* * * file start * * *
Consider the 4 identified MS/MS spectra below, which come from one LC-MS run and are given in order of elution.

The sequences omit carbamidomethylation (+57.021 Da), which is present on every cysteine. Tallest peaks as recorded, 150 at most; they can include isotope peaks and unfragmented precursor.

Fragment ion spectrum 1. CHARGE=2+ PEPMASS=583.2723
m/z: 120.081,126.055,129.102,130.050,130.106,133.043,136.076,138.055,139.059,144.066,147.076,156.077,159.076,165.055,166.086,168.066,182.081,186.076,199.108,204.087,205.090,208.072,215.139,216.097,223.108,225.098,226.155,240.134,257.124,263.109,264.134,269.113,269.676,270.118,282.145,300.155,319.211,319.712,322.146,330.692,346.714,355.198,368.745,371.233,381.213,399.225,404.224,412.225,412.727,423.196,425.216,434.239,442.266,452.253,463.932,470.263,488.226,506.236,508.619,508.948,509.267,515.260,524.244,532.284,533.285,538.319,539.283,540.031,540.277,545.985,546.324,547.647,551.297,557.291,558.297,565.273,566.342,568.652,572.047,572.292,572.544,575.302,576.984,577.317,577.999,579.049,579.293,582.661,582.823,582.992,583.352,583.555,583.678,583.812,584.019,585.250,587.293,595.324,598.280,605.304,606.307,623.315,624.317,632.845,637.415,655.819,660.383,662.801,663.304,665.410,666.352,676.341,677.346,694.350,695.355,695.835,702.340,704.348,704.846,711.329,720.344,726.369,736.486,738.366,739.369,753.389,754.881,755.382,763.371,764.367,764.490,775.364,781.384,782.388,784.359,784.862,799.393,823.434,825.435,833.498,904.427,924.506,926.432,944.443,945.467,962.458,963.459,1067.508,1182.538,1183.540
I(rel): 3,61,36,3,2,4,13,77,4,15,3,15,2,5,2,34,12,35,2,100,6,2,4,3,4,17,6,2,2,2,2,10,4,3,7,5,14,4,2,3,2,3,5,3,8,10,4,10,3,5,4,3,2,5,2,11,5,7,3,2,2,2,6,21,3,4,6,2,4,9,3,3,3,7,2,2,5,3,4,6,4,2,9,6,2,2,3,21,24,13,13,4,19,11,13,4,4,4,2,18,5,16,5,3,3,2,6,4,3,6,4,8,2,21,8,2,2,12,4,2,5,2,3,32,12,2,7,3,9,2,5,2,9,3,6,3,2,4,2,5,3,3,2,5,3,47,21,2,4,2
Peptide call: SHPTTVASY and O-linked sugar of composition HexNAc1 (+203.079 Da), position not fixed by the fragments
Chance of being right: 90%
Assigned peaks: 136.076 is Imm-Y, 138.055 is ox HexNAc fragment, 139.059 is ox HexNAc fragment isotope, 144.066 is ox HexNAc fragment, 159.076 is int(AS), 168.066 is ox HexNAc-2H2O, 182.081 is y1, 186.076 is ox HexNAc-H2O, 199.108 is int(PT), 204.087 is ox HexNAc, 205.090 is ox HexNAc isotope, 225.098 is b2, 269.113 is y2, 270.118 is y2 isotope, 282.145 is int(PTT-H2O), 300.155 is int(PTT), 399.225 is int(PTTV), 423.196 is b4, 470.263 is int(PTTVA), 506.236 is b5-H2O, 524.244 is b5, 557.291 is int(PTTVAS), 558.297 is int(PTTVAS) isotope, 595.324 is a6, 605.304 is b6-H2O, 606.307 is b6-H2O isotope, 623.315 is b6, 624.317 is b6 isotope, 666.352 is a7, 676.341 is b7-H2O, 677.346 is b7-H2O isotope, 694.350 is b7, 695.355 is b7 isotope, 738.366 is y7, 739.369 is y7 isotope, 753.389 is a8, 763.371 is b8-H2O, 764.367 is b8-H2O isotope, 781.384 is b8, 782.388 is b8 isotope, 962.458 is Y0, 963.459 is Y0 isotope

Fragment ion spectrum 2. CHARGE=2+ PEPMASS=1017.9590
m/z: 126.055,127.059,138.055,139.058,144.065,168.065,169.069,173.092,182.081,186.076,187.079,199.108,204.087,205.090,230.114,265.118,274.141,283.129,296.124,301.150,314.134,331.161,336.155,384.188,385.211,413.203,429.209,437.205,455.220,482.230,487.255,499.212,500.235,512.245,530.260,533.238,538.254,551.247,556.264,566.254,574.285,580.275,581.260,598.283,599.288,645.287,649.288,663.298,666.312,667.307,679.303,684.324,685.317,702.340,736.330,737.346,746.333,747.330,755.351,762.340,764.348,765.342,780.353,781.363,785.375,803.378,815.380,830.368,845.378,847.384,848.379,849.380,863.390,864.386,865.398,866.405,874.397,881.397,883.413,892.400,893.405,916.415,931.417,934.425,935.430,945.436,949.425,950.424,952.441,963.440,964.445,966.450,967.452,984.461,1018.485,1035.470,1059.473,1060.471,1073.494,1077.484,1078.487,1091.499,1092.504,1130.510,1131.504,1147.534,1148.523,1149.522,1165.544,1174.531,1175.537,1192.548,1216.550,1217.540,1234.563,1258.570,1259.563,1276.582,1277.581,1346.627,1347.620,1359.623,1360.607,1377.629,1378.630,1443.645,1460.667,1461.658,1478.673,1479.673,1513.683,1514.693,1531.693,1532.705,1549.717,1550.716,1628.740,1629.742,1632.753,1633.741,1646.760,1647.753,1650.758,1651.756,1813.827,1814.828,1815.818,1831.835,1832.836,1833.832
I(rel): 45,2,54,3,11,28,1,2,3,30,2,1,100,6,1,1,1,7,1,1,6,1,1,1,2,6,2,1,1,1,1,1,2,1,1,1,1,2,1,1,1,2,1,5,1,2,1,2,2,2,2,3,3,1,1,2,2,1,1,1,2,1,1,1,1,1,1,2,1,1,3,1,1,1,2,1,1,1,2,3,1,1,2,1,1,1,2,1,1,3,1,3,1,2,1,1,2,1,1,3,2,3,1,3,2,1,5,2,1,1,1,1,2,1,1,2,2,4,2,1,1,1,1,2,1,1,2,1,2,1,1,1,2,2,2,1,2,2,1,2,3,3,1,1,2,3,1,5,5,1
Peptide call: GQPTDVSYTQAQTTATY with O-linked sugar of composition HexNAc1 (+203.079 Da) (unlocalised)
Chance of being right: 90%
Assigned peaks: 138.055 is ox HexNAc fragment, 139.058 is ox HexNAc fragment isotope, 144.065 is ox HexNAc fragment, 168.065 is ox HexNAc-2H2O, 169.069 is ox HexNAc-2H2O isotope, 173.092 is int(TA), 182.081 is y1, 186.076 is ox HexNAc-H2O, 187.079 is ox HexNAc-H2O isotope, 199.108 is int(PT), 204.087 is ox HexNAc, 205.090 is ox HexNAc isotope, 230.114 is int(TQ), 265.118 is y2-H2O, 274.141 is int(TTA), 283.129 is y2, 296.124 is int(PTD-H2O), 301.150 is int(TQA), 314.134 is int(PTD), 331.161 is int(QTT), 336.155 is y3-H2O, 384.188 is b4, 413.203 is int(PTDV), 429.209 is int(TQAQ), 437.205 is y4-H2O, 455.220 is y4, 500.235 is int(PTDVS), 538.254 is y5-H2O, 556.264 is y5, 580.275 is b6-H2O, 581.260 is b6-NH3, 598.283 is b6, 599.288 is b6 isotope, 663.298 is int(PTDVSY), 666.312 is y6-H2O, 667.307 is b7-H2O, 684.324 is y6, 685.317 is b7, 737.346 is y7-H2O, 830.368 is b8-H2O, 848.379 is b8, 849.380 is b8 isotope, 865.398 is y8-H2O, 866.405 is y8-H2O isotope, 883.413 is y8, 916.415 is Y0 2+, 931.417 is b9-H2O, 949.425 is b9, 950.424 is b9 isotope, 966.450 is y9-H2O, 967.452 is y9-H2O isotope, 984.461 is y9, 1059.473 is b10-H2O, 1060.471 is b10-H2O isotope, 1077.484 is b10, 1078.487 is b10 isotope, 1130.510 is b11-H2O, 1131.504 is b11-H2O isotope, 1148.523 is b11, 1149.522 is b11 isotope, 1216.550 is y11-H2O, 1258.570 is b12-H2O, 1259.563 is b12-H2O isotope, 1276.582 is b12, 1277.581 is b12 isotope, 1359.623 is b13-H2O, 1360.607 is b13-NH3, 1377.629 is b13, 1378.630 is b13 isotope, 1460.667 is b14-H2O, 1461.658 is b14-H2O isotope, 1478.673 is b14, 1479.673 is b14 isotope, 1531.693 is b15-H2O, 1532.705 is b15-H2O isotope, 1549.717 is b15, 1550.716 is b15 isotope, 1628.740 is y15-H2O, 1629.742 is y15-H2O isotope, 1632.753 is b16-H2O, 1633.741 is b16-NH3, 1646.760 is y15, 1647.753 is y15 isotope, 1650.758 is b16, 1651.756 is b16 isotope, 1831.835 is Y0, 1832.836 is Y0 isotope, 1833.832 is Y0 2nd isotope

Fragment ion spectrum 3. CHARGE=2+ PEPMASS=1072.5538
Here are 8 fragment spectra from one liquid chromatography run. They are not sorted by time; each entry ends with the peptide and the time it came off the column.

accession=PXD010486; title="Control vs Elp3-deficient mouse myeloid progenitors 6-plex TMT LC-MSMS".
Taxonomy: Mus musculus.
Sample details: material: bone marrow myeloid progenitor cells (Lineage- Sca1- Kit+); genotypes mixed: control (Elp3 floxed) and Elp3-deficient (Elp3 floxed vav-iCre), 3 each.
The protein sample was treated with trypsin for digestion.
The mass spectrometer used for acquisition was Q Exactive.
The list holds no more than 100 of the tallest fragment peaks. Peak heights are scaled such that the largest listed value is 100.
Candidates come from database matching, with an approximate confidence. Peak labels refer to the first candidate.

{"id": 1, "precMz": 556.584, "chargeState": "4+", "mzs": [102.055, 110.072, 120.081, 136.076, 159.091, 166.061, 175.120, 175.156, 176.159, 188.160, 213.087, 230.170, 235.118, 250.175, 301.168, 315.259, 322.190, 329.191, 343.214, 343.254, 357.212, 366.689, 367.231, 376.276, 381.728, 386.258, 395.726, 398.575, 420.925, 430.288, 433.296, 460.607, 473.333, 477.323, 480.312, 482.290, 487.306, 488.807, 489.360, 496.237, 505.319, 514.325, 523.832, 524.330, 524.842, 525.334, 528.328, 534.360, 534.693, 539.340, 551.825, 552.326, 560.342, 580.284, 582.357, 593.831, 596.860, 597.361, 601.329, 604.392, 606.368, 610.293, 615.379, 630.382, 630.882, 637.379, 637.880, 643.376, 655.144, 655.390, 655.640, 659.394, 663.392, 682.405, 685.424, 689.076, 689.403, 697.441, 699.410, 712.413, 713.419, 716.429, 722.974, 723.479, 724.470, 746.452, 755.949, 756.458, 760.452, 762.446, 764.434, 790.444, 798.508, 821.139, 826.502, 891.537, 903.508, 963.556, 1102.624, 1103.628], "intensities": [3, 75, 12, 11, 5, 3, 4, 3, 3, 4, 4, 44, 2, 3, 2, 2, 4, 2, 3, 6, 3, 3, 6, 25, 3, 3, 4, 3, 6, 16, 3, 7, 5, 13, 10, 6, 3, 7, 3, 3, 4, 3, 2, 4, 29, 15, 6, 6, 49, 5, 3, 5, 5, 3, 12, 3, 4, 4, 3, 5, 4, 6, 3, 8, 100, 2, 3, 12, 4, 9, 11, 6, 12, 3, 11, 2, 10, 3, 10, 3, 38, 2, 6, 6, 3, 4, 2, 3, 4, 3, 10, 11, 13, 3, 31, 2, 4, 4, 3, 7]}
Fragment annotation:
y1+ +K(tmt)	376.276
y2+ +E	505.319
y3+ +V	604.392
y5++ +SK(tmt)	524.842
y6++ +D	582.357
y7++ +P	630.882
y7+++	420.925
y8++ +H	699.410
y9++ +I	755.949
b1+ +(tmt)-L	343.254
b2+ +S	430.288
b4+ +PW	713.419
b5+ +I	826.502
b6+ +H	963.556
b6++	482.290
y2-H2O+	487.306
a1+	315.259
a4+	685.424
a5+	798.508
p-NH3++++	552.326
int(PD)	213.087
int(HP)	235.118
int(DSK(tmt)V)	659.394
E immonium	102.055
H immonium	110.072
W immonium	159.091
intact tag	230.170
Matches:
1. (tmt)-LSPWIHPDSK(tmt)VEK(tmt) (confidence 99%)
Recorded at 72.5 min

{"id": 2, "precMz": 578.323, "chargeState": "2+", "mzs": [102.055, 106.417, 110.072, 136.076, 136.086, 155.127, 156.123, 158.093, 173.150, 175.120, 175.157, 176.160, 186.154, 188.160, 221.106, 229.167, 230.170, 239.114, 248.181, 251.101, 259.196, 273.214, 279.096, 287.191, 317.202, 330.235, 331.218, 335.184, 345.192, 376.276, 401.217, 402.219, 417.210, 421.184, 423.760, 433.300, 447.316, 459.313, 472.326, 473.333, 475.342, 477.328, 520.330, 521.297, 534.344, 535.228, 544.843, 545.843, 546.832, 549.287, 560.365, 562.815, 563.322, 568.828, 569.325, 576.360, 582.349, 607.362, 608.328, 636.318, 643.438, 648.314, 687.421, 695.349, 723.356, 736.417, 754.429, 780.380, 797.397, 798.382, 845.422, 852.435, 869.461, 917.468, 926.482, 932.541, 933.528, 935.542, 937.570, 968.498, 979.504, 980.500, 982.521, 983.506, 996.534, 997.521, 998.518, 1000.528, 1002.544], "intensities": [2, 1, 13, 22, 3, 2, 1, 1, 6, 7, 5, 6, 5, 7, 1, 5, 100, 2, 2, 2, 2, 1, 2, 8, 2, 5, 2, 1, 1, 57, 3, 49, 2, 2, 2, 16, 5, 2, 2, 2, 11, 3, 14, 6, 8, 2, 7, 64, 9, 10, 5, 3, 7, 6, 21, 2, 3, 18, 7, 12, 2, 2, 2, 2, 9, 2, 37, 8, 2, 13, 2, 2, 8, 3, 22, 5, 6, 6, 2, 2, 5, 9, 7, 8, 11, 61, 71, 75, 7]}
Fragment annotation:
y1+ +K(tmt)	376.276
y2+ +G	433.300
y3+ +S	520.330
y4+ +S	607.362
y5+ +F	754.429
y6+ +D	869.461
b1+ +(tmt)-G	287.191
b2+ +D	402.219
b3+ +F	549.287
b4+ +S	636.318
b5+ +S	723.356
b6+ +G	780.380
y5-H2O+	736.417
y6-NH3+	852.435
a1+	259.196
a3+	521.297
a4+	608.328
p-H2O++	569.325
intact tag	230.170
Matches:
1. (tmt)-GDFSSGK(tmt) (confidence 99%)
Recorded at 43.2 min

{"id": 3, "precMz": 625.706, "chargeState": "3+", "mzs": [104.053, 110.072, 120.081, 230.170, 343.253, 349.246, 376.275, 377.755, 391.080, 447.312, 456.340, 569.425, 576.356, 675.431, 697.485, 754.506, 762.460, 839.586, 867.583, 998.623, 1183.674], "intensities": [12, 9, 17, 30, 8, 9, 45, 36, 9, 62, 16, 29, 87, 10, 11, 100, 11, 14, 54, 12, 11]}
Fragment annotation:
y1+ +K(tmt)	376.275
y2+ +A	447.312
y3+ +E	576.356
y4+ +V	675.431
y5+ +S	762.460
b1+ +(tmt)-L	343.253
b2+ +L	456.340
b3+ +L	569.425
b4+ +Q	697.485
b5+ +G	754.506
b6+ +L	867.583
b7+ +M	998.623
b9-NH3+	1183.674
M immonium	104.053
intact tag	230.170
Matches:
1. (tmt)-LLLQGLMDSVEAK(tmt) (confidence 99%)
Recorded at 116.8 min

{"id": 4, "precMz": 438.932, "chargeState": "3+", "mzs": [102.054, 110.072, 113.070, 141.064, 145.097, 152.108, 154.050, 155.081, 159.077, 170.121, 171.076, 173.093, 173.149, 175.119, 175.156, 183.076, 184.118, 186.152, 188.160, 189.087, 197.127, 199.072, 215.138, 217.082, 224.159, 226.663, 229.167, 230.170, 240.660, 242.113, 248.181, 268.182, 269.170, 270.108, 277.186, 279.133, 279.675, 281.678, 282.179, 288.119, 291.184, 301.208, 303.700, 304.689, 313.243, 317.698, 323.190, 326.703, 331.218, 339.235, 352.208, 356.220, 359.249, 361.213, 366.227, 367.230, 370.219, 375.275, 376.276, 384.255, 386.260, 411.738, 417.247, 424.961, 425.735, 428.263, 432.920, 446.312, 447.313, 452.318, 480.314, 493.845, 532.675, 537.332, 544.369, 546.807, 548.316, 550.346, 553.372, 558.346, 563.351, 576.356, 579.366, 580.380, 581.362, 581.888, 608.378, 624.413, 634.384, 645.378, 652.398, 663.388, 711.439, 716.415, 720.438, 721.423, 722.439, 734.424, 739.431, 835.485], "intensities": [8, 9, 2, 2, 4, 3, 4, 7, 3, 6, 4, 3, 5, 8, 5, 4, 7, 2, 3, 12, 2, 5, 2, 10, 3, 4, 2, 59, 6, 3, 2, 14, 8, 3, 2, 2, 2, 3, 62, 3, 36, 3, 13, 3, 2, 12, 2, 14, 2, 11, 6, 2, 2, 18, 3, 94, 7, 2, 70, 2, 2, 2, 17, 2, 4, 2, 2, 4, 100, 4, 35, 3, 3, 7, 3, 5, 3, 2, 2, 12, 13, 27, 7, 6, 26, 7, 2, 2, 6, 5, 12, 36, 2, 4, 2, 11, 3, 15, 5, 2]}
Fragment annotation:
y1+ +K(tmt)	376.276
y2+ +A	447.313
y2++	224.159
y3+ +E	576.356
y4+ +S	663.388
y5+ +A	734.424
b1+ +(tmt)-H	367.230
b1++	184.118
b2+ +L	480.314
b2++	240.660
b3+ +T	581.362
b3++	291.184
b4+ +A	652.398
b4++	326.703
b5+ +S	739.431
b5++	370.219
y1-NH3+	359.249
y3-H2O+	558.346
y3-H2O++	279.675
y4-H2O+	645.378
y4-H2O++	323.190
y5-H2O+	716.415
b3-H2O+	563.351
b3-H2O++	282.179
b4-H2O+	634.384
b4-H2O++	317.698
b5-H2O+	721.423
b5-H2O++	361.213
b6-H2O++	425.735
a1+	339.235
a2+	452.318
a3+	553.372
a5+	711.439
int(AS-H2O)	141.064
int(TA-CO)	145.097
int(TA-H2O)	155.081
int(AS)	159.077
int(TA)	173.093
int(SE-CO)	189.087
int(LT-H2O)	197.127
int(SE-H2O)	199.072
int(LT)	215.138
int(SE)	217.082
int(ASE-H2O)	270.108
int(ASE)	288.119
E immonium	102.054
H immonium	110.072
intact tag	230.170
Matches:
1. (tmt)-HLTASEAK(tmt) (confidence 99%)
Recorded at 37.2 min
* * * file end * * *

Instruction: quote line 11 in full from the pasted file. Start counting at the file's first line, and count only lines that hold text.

I(rel): 45,2,54,3,11,28,1,2,3,30,2,1,100,6,1,1,1,7,1,1,6,1,1,1,2,6,2,1,1,1,1,1,2,1,1,1,1,2,1,1,1,2,1,5,1,2,1,2,2,2,2,3,3,1,1,2,2,1,1,1,2,1,1,1,1,1,1,2,1,1,3,1,1,1,2,1,1,1,2,3,1,1,2,1,1,1,2,1,1,3,1,3,1,2,1,1,2,1,1,3,2,3,1,3,2,1,5,2,1,1,1,1,2,1,1,2,2,4,2,1,1,1,1,2,1,1,2,1,2,1,1,1,2,2,2,1,2,2,1,2,3,3,1,1,2,3,1,5,5,1